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How far is too far for a dealer?

Discussion in 'Commercial Snow Removal' started by JMHConstruction, Dec 13, 2015.

  1. JMHConstruction

    JMHConstruction Senior Member
    Messages: 770

    Okay, things are slowing down for my summer business, so I'm getting a little time to think about way to make a little more $$ and make things run a little smoother in the winter.

    Currently I have a 99 dodge 1500 excab LB, and run a sidewalk crew. The truck as an 8' bed, but even then it's a little hard to get everything to fit when the snow falls. I've been debating on getting a small box truck for the sidewalks. If I do that, my 1500 would sit unused.

    I've been looking into plows for the 1500 to maybe get back into some residential or small lots for myself (I currently am subbed for all my sidewalks). I already know some guys who could help if something happened (for a backup). If I can make it work and be profitable, I'd look into picking up a larger truck and using the 1500 as a backup.

    My question is how far is too far for dealer support? I have within 5 minutes (good weather) 2 dealers, a Snowex and a Hiniker. I have been looking into the Snowdogg MD 8' straight blade. I love the idea of the Hiniker C plow for doing residential, but the dealer said it's too heavy (my front weight rating is 3850 lbs). I looked into the Snoway, but it seemed like it wouldn't hold up. The closest Snowdogg is about 25-30 minutes away (good weather). Is that too far?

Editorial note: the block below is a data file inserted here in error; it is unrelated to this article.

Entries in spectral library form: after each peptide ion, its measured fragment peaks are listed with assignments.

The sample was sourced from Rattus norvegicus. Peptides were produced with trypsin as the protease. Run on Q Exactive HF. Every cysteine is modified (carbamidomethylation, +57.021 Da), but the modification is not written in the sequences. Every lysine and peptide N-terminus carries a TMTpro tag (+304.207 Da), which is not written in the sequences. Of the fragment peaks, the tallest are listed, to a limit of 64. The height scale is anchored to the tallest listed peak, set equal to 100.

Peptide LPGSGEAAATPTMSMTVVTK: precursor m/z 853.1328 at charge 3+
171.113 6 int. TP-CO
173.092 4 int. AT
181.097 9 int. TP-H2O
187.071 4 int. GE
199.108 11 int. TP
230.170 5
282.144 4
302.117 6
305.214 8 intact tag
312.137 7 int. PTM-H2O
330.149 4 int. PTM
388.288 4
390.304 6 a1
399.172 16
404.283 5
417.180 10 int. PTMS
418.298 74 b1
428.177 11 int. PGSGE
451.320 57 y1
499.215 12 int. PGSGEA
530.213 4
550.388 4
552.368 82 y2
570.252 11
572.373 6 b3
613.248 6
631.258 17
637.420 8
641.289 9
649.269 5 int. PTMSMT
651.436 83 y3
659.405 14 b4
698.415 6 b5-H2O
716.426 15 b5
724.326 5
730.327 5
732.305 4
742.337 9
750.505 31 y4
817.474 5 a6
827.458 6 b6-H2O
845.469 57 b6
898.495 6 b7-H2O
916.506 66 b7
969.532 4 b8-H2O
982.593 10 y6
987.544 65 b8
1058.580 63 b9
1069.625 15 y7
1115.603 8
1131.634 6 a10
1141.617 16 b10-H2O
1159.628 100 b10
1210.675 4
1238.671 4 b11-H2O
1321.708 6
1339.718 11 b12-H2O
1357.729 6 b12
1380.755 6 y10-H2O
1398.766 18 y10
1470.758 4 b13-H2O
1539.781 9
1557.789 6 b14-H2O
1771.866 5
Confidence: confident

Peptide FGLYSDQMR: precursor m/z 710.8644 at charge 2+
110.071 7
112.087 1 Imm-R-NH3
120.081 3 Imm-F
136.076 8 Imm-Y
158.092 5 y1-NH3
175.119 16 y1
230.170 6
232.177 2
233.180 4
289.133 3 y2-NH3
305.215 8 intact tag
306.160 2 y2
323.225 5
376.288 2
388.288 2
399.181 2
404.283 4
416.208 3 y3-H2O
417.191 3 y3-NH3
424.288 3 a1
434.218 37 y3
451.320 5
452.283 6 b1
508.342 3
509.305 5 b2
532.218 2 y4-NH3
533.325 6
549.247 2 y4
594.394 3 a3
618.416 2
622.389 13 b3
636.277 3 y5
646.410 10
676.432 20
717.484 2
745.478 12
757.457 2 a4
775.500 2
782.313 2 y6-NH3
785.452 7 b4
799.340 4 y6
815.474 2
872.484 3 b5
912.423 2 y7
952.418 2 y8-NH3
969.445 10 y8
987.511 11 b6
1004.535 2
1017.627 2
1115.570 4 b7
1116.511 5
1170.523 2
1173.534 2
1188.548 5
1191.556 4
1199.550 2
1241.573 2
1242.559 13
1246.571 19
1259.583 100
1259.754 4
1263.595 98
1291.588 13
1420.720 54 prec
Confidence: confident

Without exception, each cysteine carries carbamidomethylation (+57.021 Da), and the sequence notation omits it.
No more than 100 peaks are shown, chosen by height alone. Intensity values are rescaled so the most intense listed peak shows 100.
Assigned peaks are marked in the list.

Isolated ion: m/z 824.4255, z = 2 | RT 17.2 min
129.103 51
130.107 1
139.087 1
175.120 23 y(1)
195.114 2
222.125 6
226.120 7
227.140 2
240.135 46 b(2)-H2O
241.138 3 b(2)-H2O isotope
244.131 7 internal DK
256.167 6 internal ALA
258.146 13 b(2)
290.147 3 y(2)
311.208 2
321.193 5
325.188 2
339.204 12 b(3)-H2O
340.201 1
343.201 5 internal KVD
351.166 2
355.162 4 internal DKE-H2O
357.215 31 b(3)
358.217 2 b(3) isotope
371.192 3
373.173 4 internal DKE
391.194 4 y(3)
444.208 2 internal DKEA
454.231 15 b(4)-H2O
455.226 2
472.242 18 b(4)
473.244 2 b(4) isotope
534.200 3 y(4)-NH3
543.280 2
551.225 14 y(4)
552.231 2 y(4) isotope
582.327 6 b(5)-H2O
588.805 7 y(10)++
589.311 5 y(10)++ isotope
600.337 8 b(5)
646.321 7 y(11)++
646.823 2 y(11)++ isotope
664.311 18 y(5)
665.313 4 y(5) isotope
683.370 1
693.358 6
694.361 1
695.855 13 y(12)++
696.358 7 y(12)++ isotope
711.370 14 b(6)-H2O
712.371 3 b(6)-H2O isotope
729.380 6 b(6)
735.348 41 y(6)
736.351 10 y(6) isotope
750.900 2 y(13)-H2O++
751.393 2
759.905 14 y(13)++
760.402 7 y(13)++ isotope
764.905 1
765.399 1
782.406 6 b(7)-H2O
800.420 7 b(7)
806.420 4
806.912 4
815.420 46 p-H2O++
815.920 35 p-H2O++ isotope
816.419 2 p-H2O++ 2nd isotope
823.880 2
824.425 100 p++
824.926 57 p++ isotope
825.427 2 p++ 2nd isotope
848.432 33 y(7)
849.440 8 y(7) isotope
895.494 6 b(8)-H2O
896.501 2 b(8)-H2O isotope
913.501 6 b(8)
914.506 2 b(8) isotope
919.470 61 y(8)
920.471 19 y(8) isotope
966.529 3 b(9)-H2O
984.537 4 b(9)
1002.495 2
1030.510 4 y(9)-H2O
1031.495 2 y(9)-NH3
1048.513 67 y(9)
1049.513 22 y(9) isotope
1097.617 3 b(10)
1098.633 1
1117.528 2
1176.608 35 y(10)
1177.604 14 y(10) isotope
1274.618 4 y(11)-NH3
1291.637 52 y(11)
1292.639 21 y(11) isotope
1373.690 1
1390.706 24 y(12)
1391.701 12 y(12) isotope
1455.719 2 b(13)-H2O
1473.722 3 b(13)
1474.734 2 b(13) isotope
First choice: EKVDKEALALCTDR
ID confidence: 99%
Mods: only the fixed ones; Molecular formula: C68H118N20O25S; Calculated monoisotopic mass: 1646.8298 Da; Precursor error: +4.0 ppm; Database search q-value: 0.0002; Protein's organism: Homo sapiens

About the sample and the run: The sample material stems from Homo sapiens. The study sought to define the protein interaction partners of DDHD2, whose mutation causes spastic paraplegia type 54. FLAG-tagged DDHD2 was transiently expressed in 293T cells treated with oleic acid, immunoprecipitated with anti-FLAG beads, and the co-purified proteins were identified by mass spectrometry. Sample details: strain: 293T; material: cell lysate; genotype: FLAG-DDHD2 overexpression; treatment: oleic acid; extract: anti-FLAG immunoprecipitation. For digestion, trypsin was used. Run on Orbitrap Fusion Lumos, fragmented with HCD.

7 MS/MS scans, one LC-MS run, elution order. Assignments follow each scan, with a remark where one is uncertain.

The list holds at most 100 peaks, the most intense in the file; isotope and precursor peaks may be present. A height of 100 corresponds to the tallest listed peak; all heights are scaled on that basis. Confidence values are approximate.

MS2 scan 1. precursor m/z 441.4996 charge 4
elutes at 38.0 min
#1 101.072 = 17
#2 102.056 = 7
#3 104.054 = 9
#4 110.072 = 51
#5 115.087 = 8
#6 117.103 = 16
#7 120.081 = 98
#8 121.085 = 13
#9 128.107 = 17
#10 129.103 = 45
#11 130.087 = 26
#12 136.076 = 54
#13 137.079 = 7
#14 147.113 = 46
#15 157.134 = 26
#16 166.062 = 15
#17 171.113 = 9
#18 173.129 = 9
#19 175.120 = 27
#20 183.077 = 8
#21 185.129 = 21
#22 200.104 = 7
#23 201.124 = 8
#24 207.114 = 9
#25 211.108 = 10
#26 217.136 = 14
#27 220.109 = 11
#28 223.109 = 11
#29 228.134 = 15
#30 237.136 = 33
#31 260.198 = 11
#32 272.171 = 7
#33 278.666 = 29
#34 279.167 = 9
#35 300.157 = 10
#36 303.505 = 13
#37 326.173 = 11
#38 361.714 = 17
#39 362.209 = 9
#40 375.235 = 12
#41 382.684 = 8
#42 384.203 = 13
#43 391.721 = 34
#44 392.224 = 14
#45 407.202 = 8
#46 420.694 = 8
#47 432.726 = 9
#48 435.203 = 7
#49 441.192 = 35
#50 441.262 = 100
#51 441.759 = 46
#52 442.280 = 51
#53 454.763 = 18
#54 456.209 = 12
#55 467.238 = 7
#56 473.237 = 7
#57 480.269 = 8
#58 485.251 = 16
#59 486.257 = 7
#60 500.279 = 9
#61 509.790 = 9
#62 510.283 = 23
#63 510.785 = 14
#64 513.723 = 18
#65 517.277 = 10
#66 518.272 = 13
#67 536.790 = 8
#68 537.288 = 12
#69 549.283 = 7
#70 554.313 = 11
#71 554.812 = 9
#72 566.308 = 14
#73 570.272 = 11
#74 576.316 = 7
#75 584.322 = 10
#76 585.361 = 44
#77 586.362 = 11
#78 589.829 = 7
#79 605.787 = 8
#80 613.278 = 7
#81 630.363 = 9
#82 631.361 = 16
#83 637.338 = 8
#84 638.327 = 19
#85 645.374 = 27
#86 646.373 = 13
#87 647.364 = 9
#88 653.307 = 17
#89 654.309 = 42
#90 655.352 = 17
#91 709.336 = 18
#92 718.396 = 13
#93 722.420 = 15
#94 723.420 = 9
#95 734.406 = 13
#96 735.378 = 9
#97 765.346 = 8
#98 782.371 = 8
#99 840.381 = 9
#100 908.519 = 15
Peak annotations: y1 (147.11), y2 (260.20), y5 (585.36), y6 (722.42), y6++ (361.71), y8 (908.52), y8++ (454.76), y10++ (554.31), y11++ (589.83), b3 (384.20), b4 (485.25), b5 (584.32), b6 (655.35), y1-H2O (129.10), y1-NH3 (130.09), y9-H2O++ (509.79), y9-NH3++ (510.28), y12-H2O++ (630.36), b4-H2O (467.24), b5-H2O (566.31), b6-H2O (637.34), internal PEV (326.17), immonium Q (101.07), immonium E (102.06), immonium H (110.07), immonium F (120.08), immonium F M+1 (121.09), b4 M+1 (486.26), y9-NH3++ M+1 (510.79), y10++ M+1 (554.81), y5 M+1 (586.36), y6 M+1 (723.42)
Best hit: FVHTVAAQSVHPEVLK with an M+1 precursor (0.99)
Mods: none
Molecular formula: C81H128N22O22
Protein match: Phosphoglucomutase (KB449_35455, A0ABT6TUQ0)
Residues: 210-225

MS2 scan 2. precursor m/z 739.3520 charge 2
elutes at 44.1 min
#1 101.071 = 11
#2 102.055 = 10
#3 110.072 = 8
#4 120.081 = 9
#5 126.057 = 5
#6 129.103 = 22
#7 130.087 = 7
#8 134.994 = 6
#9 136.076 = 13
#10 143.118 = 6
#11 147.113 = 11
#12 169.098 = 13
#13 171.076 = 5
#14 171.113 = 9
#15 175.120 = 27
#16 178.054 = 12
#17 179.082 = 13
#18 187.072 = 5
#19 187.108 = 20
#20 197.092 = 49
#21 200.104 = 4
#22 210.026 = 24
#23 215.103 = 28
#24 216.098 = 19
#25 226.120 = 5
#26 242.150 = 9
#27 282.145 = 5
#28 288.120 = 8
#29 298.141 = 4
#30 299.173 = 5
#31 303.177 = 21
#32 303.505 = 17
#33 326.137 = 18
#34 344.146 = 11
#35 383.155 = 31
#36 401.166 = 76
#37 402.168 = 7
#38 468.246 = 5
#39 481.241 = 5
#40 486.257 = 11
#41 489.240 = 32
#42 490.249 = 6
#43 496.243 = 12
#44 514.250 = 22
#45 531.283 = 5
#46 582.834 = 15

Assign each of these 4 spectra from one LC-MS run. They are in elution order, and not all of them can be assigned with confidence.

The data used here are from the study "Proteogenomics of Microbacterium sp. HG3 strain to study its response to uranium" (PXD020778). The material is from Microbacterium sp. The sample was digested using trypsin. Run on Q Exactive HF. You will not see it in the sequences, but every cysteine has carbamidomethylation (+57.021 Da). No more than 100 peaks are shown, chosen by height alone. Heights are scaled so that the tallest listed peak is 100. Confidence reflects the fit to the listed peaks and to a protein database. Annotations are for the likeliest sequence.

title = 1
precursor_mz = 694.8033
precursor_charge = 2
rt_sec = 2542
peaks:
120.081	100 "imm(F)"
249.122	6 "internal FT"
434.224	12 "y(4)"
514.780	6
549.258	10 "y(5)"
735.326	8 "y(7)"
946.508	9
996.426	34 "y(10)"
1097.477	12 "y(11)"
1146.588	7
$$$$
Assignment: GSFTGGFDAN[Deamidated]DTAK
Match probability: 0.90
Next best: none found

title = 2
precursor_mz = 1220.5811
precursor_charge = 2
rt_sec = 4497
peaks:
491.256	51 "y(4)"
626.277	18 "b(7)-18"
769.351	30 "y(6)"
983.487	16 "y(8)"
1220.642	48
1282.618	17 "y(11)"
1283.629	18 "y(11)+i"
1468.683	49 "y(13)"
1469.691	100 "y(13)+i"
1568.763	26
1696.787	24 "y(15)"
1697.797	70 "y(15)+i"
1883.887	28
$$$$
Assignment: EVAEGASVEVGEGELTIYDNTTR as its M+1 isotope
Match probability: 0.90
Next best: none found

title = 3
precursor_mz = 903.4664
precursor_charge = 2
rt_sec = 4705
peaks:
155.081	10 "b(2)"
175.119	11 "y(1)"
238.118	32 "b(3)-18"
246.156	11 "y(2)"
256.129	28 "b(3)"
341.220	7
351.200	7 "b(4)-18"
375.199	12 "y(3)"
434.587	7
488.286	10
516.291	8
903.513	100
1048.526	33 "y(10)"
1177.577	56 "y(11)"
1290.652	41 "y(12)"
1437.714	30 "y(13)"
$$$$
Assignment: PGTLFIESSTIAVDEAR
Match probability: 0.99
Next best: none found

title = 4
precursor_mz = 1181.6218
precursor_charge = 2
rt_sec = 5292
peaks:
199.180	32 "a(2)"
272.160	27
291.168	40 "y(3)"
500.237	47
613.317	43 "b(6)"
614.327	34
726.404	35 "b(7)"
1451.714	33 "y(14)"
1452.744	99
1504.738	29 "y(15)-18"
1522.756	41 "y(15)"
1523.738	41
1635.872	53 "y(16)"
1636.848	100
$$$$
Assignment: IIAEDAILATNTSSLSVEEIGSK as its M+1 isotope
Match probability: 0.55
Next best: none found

Thanks for reading all that, I wanted to get as much info on the table as possible. Let me know if I'm an idiot for wanting to try this, if you think it's a good idea, and all your other thoughts.

    Edit: I should also note that boss and western (seem to be the most popular on here) are even further. Also, is 435ish lbs (don't remember exact weight) enough to back drag? I've only ever done residential a handful of times and it was with a Boss V that I assume weighed over twice that.
    Last edited: Dec 13, 2015
  2. 32vld

    32vld Senior Member
    from LI, NY
    Messages: 617

    I am looking to buy a plow and the dealer that am leaning to is 20 minutes away.
  3. SnoFarmer